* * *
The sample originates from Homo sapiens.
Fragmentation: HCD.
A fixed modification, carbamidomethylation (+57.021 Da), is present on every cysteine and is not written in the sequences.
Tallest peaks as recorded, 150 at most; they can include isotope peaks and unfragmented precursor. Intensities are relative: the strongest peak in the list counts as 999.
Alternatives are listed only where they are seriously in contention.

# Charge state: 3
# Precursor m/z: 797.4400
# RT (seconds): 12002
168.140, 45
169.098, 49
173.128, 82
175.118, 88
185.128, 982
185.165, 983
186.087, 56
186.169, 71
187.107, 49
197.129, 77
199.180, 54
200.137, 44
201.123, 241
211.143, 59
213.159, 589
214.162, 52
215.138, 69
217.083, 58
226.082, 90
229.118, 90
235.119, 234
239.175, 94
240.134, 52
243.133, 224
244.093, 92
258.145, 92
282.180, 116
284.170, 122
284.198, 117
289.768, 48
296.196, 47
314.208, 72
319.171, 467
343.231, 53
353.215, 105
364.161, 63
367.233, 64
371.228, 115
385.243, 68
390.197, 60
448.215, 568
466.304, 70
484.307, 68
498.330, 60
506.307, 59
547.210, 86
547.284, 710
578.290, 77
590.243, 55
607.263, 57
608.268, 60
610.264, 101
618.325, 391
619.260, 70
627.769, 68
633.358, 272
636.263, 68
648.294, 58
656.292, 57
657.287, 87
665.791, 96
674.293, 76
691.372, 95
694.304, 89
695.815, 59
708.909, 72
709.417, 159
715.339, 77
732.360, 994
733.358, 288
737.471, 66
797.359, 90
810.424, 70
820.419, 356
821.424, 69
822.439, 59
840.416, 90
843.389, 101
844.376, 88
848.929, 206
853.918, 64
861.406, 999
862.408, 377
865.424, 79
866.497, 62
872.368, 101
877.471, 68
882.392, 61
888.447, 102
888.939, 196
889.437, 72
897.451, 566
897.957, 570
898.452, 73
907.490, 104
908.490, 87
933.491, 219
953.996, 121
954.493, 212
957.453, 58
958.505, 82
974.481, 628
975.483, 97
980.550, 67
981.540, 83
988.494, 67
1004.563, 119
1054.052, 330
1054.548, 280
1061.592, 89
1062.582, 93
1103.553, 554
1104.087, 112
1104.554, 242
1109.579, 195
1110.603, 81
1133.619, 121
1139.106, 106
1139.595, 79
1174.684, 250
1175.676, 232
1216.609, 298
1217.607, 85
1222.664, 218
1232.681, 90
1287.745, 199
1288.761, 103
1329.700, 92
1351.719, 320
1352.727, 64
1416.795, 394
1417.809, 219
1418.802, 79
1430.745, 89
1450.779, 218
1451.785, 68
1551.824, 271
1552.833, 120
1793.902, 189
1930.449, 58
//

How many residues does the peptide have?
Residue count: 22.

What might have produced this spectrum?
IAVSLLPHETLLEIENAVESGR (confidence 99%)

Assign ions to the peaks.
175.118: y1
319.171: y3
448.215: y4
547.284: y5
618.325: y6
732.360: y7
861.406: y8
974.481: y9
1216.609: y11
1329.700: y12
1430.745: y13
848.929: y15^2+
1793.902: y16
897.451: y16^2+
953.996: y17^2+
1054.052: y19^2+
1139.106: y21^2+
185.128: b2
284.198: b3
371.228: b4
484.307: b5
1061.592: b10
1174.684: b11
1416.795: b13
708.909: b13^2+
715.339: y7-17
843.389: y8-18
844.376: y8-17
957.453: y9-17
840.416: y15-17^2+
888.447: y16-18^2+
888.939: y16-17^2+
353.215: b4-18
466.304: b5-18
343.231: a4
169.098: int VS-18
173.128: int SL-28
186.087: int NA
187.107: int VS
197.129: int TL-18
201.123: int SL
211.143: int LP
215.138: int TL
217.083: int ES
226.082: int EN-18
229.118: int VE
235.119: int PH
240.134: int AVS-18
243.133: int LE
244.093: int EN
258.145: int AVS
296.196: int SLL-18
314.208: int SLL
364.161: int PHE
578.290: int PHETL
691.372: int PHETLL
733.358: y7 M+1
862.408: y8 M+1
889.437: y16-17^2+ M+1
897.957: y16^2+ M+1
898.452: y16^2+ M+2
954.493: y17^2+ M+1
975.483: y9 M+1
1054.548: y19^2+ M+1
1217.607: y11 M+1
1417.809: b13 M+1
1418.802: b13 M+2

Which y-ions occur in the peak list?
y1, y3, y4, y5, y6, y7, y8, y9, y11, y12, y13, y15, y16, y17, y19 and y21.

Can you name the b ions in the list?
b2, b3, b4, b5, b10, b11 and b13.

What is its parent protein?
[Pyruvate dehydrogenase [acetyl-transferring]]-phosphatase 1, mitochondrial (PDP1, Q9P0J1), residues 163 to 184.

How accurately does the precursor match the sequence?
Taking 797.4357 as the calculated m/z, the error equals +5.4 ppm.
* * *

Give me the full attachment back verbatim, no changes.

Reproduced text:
The sample originates from Homo sapiens.
Fragmentation: HCD.
A fixed modification, carbamidomethylation (+57.021 Da), is present on every cysteine and is not written in the sequences.
Tallest peaks as recorded, 150 at most; they can include isotope peaks and unfragmented precursor. Intensities are relative: the strongest peak in the list counts as 999.
Alternatives are listed only where they are seriously in contention.

# Charge state: 3
# Precursor m/z: 797.4400
# RT (seconds): 12002
168.140, 45
169.098, 49
173.128, 82
175.118, 88
185.128, 982
185.165, 983
186.087, 56
186.169, 71
187.107, 49
197.129, 77
199.180, 54
200.137, 44
201.123, 241
211.143, 59
213.159, 589
214.162, 52
215.138, 69
217.083, 58
226.082, 90
229.118, 90
235.119, 234
239.175, 94
240.134, 52
243.133, 224
244.093, 92
258.145, 92
282.180, 116
284.170, 122
284.198, 117
289.768, 48
296.196, 47
314.208, 72
319.171, 467
343.231, 53
353.215, 105
364.161, 63
367.233, 64
371.228, 115
385.243, 68
390.197, 60
448.215, 568
466.304, 70
484.307, 68
498.330, 60
506.307, 59
547.210, 86
547.284, 710
578.290, 77
590.243, 55
607.263, 57
608.268, 60
610.264, 101
618.325, 391
619.260, 70
627.769, 68
633.358, 272
636.263, 68
648.294, 58
656.292, 57
657.287, 87
665.791, 96
674.293, 76
691.372, 95
694.304, 89
695.815, 59
708.909, 72
709.417, 159
715.339, 77
732.360, 994
733.358, 288
737.471, 66
797.359, 90
810.424, 70
820.419, 356
821.424, 69
822.439, 59
840.416, 90
843.389, 101
844.376, 88
848.929, 206
853.918, 64
861.406, 999
862.408, 377
865.424, 79
866.497, 62
872.368, 101
877.471, 68
882.392, 61
888.447, 102
888.939, 196
889.437, 72
897.451, 566
897.957, 570
898.452, 73
907.490, 104
908.490, 87
933.491, 219
953.996, 121
954.493, 212
957.453, 58
958.505, 82
974.481, 628
975.483, 97
980.550, 67
981.540, 83
988.494, 67
1004.563, 119
1054.052, 330
1054.548, 280
1061.592, 89
1062.582, 93
1103.553, 554
1104.087, 112
1104.554, 242
1109.579, 195
1110.603, 81
1133.619, 121
1139.106, 106
1139.595, 79
1174.684, 250
1175.676, 232
1216.609, 298
1217.607, 85
1222.664, 218
1232.681, 90
1287.745, 199
1288.761, 103
1329.700, 92
1351.719, 320
1352.727, 64
1416.795, 394
1417.809, 219
1418.802, 79
1430.745, 89
1450.779, 218
1451.785, 68
1551.824, 271
1552.833, 120
1793.902, 189
1930.449, 58
//

How many residues does the peptide have?
Residue count: 22.

What might have produced this spectrum?
IAVSLLPHETLLEIENAVESGR (confidence 99%)

Assign ions to the peaks.
175.118: y1
319.171: y3
448.215: y4
547.284: y5
618.325: y6
732.360: y7
861.406: y8
974.481: y9
1216.609: y11
1329.700: y12
1430.745: y13
848.929: y15^2+
1793.902: y16
897.451: y16^2+
953.996: y17^2+
1054.052: y19^2+
1139.106: y21^2+
185.128: b2
284.198: b3
371.228: b4
484.307: b5
1061.592: b10
1174.684: b11
1416.795: b13
708.909: b13^2+
715.339: y7-17
843.389: y8-18
844.376: y8-17
957.453: y9-17
840.416: y15-17^2+
888.447: y16-18^2+
888.939: y16-17^2+
353.215: b4-18
466.304: b5-18
343.231: a4
169.098: int VS-18
173.128: int SL-28
186.087: int NA
187.107: int VS
197.129: int TL-18
201.123: int SL
211.143: int LP
215.138: int TL
217.083: int ES
226.082: int EN-18
229.118: int VE
235.119: int PH
240.134: int AVS-18
243.133: int LE
244.093: int EN
258.145: int AVS
296.196: int SLL-18
314.208: int SLL
364.161: int PHE
578.290: int PHETL
691.372: int PHETLL
733.358: y7 M+1
862.408: y8 M+1
889.437: y16-17^2+ M+1
897.957: y16^2+ M+1
898.452: y16^2+ M+2
954.493: y17^2+ M+1
975.483: y9 M+1
1054.548: y19^2+ M+1
1217.607: y11 M+1
1417.809: b13 M+1
1418.802: b13 M+2

Which y-ions occur in the peak list?
y1, y3, y4, y5, y6, y7, y8, y9, y11, y12, y13, y15, y16, y17, y19 and y21.

Can you name the b ions in the list?
b2, b3, b4, b5, b10, b11 and b13.

What is its parent protein?
[Pyruvate dehydrogenase [acetyl-transferring]]-phosphatase 1, mitochondrial (PDP1, Q9P0J1), residues 163 to 184.

How accurately does the precursor match the sequence?
Taking 797.4357 as the calculated m/z, the error equals +5.4 ppm.